2012 CBC at Presque Isle

This year, similar to last year, we will be out of town during most of the CBC action. So, we were only able to attend one CBC in PA this year. So, on Friday night we drove three hours up to Erie to be ready the next morning to attend the Presque Isle CBC.
The next morning, we drove to Presque Isle State Park and pulled into the ranger station. There we met some of the other people attending the count. However, we were early (which never happens with us) so not that many people were there. However, as more and more people began to trickle in, we began to split into groups. Each of these groups would then bird a certain area of the park. I was assigned to a group which was going to go up to gull point, a well known place to watch shorebirds in migration.
We set out shortly and headed to a beach along Lake Erie where the daily water bird count at the park was to take place. Because this count happens every day, it was decided to be included into the count. As we watched the water, we saw huge flocks of red-breasted mergansers moving down the lake.

One of the Larger Flocks of Red-Breasted Mergansers
Also, there were many gulls, a few mallards, some coots, and a red-throated loon flew by but I didn’t see it (god dang it). Then, a flock of small finches flew over. As everyone got their binoculars on them, we realized that they were common redpolls. Not long after that, a flock of Canada geese flew over. However, with closer inspection, we realized that there were five cackling geese mixed in!! This was a life bird for me and a bird I have wanted to see for a long time. About 30 minutes later, we moved on. The place we went to next was an area with a lot of birch trees. Our hope was to find some of the redpolls that have been hanging around there and get better looks at them then we had when they flew over.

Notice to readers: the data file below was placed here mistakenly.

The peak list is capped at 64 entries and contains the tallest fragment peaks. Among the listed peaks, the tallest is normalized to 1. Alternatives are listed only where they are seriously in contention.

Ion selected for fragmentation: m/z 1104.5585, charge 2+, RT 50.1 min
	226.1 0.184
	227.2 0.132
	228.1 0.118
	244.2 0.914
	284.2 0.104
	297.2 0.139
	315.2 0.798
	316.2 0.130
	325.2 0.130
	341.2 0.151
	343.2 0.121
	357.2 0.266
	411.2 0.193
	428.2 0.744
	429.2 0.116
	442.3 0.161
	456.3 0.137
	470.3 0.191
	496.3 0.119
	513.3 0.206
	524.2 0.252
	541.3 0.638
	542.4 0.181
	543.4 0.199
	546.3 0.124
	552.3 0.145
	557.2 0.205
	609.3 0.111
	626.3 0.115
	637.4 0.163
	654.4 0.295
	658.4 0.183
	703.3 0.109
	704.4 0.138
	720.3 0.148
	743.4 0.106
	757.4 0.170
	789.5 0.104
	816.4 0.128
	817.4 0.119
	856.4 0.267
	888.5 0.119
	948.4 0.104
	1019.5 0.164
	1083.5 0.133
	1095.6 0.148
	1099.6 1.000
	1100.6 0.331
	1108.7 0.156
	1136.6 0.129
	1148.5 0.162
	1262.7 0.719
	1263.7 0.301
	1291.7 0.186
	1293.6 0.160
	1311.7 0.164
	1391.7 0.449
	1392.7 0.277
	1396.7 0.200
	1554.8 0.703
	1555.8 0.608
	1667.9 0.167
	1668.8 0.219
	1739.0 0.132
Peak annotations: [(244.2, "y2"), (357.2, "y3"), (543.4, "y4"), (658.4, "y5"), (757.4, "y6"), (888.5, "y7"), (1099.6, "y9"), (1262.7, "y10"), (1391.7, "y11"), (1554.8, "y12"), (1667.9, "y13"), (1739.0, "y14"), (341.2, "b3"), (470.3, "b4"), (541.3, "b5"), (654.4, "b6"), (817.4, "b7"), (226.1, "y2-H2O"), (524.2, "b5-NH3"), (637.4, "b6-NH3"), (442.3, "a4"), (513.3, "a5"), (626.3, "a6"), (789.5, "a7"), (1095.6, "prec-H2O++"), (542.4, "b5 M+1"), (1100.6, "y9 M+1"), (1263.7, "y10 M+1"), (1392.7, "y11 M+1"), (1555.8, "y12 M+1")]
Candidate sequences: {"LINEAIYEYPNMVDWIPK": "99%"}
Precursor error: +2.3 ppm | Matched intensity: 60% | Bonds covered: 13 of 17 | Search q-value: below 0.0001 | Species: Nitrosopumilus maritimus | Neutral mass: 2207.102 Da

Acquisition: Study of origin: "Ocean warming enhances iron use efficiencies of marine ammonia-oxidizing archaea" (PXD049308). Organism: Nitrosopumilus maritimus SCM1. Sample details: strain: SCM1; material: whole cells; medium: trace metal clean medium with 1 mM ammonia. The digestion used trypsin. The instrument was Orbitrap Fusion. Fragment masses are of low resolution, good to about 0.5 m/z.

As we pulled in, we were greeted by the sight of about 150 redpolls sitting in the birch trees and feeding on the catkins.

Common Redpolls Feeding in a Birch Tree
It was really great to be able to get such good looks at these irruptive birds that we normally wouldn’t be able to see in PA.
We next moved on to the trail leading to Gull Point. There are two ways to go to get to the point. One, you can go over the beach, or two, you can cut through the woods on a trail. We chose beach. Nothing much was seen (besides a few bufflehead) on the one mile walk to the point and the observation tower that is on it. When we got to the point, the first bird we saw was a pair of bufflehead sitting in one of the ponds on the point.

We then split into two groups to search the point for the snow buntings that are often seen there. My group went across the point and then circled around towards the observation tower. Shortly, we heard the high-pitched chittering of snow buntings. We then saw a flock of about 10 birds circling around the point. A look through binoculars proved that they were snow buntings. But wait, one of them had no white on its wings! The original thought was that it was a lapland longspur. However, the conclusion later was that it was a horned lark. Ah well. We then began to head back. After gull point we stopped at a few more spots (and saw a mink that was crossing the road) before heading back to the ranger station from which we headed home.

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